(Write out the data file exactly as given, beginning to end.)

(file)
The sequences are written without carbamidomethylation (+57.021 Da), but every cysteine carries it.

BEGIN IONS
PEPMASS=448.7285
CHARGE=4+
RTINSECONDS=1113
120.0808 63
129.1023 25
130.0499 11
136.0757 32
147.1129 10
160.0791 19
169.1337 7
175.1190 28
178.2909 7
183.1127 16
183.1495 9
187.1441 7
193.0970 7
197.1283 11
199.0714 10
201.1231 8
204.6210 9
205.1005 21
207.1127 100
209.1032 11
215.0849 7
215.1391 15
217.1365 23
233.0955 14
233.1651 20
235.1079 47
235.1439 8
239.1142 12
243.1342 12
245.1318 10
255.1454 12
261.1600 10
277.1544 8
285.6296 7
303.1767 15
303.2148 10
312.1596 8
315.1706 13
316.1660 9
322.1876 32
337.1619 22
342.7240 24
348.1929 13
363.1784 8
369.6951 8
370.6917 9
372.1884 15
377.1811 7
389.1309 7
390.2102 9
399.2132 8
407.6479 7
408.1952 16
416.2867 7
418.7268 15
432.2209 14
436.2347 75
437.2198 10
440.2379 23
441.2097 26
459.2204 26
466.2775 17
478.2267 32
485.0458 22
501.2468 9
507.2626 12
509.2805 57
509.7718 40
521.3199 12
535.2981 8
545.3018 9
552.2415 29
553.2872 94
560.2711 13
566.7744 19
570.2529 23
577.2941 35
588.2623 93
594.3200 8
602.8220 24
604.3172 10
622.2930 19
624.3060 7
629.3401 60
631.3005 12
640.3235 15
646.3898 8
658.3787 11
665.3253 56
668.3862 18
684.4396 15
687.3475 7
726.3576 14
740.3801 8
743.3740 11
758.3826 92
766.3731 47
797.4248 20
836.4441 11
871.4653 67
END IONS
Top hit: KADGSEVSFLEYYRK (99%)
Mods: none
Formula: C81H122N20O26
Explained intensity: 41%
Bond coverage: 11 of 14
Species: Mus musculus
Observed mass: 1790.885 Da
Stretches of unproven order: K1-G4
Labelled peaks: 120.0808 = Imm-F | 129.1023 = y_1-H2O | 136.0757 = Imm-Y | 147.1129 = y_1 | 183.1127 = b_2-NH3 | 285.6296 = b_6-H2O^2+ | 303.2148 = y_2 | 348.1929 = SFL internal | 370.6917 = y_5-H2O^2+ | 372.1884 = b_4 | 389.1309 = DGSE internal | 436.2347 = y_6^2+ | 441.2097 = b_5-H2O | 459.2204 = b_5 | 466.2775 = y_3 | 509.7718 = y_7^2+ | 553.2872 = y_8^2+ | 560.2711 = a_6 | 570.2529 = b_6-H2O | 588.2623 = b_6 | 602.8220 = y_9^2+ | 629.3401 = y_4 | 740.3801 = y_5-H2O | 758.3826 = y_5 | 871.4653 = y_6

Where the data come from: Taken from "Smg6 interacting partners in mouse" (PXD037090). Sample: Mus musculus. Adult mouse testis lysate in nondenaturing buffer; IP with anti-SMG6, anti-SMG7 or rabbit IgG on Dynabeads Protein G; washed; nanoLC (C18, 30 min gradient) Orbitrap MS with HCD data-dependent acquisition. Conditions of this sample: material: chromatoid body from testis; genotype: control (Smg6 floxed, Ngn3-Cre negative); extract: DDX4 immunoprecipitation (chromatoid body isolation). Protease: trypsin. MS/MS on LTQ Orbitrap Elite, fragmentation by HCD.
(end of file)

The sequences are written without carbamidomethylation (+57.021 Da), but every cysteine carries it.

BEGIN IONS
PEPMASS=448.7285
CHARGE=4+
RTINSECONDS=1113
120.0808 63
129.1023 25
130.0499 11
136.0757 32
147.1129 10
160.0791 19
169.1337 7
175.1190 28
178.2909 7
183.1127 16
183.1495 9
187.1441 7
193.0970 7
197.1283 11
199.0714 10
201.1231 8
204.6210 9
205.1005 21
207.1127 100
209.1032 11
215.0849 7
215.1391 15
217.1365 23
233.0955 14
233.1651 20
235.1079 47
235.1439 8
239.1142 12
243.1342 12
245.1318 10
255.1454 12
261.1600 10
277.1544 8
285.6296 7
303.1767 15
303.2148 10
312.1596 8
315.1706 13
316.1660 9
322.1876 32
337.1619 22
342.7240 24
348.1929 13
363.1784 8
369.6951 8
370.6917 9
372.1884 15
377.1811 7
389.1309 7
390.2102 9
399.2132 8
407.6479 7
408.1952 16
416.2867 7
418.7268 15
432.2209 14
436.2347 75
437.2198 10
440.2379 23
441.2097 26
459.2204 26
466.2775 17
478.2267 32
485.0458 22
501.2468 9
507.2626 12
509.2805 57
509.7718 40
521.3199 12
535.2981 8
545.3018 9
552.2415 29
553.2872 94
560.2711 13
566.7744 19
570.2529 23
577.2941 35
588.2623 93
594.3200 8
602.8220 24
604.3172 10
622.2930 19
624.3060 7
629.3401 60
631.3005 12
640.3235 15
646.3898 8
658.3787 11
665.3253 56
668.3862 18
684.4396 15
687.3475 7
726.3576 14
740.3801 8
743.3740 11
758.3826 92
766.3731 47
797.4248 20
836.4441 11
871.4653 67
END IONS
Top hit: KADGSEVSFLEYYRK (99%)
Mods: none
Formula: C81H122N20O26
Explained intensity: 41%
Bond coverage: 11 of 14
Species: Mus musculus
Observed mass: 1790.885 Da
Stretches of unproven order: K1-G4
Labelled peaks: 120.0808 = Imm-F | 129.1023 = y_1-H2O | 136.0757 = Imm-Y | 147.1129 = y_1 | 183.1127 = b_2-NH3 | 285.6296 = b_6-H2O^2+ | 303.2148 = y_2 | 348.1929 = SFL internal | 370.6917 = y_5-H2O^2+ | 372.1884 = b_4 | 389.1309 = DGSE internal | 436.2347 = y_6^2+ | 441.2097 = b_5-H2O | 459.2204 = b_5 | 466.2775 = y_3 | 509.7718 = y_7^2+ | 553.2872 = y_8^2+ | 560.2711 = a_6 | 570.2529 = b_6-H2O | 588.2623 = b_6 | 602.8220 = y_9^2+ | 629.3401 = y_4 | 740.3801 = y_5-H2O | 758.3826 = y_5 | 871.4653 = y_6

Where the data come from: Taken from "Smg6 interacting partners in mouse" (PXD037090). Sample: Mus musculus. Adult mouse testis lysate in nondenaturing buffer; IP with anti-SMG6, anti-SMG7 or rabbit IgG on Dynabeads Protein G; washed; nanoLC (C18, 30 min gradient) Orbitrap MS with HCD data-dependent acquisition. Conditions of this sample: material: chromatoid body from testis; genotype: control (Smg6 floxed, Ngn3-Cre negative); extract: DDX4 immunoprecipitation (chromatoid body isolation). Protease: trypsin. MS/MS on LTQ Orbitrap Elite, fragmentation by HCD.